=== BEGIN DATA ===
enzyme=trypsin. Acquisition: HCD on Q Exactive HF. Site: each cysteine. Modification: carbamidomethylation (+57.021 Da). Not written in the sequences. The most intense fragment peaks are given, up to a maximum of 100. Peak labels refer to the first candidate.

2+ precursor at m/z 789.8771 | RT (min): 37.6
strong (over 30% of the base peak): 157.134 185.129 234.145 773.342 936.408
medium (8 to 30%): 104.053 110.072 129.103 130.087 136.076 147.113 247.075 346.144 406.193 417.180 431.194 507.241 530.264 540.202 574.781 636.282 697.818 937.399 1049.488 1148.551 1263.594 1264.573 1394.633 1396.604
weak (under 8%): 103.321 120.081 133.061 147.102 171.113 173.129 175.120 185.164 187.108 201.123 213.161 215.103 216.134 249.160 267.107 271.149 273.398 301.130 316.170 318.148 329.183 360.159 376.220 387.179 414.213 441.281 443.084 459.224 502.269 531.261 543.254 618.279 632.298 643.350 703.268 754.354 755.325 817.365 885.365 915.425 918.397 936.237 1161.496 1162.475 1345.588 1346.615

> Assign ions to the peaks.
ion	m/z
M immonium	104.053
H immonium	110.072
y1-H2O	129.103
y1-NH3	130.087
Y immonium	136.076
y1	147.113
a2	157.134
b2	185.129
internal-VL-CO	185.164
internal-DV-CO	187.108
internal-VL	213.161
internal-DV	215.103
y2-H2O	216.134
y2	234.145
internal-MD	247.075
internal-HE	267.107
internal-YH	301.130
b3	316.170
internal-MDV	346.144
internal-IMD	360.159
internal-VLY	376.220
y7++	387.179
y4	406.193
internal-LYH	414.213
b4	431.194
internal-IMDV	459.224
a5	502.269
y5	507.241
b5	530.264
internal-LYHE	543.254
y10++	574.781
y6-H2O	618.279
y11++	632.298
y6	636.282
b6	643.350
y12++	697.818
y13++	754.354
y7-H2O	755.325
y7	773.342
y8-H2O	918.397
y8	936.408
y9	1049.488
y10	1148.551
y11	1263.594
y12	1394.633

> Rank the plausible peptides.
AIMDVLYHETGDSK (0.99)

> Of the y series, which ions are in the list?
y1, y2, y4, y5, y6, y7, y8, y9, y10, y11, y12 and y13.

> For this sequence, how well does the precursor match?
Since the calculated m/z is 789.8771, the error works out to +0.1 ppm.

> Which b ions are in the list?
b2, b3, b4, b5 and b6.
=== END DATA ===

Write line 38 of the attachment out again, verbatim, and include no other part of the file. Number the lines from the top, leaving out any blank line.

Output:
y10++	574.781